Watch A Tiny Origami Robot Crawl, Climb, Swim, and Dissolve

Magnets, that's how it works

In just under two minutes, this tiny metallic square will, in sequence: fold itself into a robot, roll away, keep a trajectory as it does a figure eight around two columns, crawl up an arm, push a foam block into a bin, swim, carry a load that weighs twice as much as it does, climb a slope, dig through a pile of loose foam cubes, and then, dropped into a jar of acetone, dissolve.

The only thing missing is a soundtrack (I watched it with Guster’s “Simple Machine” playing in the background to compensate, it worked pretty well). The robot is made by researchers at MIT and TU Munich, who recently presented their results at the ICRA 2015 conference in Seattle. Their paper is the incredibly well-titled “An Untethered Miniature Origami Robot that Self-folds, Walks, Swims, and Degrades.”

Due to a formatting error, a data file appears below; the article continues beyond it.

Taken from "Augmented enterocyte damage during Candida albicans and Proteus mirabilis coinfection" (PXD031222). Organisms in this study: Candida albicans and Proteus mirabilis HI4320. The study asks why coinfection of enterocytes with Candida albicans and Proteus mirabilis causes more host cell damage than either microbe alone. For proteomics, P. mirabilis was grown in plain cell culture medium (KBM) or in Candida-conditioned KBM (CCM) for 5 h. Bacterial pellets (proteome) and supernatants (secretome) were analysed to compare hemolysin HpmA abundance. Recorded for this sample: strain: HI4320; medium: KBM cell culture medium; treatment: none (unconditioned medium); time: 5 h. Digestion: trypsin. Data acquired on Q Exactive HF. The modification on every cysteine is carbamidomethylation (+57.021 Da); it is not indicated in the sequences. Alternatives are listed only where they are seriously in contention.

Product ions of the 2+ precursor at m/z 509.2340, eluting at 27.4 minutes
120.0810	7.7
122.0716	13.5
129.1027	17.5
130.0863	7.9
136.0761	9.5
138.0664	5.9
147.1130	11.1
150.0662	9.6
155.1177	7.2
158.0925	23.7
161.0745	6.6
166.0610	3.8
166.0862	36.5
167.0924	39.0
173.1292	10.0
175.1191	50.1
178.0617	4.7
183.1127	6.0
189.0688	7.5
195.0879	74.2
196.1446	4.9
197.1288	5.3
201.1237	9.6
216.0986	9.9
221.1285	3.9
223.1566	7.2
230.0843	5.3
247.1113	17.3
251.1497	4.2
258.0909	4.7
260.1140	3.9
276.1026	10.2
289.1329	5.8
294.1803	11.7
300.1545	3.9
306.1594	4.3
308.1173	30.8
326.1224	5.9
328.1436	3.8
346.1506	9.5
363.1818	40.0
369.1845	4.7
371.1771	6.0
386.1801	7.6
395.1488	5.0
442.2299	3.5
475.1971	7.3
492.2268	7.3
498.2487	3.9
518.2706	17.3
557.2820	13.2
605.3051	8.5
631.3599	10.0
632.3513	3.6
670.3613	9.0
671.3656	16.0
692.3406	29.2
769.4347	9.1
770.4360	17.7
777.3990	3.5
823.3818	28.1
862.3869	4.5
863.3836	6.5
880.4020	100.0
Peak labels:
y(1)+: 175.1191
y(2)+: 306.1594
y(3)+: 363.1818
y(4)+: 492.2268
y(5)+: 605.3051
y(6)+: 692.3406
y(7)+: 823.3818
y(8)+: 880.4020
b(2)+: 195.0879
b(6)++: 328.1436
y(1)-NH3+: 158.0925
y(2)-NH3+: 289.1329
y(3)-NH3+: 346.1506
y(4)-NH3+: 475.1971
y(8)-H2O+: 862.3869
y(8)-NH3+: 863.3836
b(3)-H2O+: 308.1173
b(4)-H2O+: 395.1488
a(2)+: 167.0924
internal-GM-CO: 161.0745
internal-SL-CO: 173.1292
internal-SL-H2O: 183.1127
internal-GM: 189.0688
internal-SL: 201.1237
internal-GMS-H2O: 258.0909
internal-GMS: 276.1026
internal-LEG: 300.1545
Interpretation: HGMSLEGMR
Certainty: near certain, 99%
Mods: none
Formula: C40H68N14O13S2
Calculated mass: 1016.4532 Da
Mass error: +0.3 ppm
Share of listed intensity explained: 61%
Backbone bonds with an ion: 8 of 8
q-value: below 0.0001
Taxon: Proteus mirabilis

Here’s how the robot works: the robot’s body is made of PVC, with thin lines where it is supposed to fold, and a magnet. Heated up, the body folds around the magnet. Underneath it all, hidden like the Wizard of Oz behind his curtain, sit four electromagnetic coils, which turn on and off and makes the robot move forward in a direction set by its shape. The body, apart from the magnet, can dissolve in acetone.

While the setup is more elaborate than the robot’s minuscule body suggests, future designs based on this robot could be even smaller, and could work as medical devices sent under the skin. That’s cool, nothing weird at all about getting on a magnet table to have tiny folding robots cart things around inside a body before dissolving away.

Watch it in action below, thankfully outside the skin:

IEEE Spectrum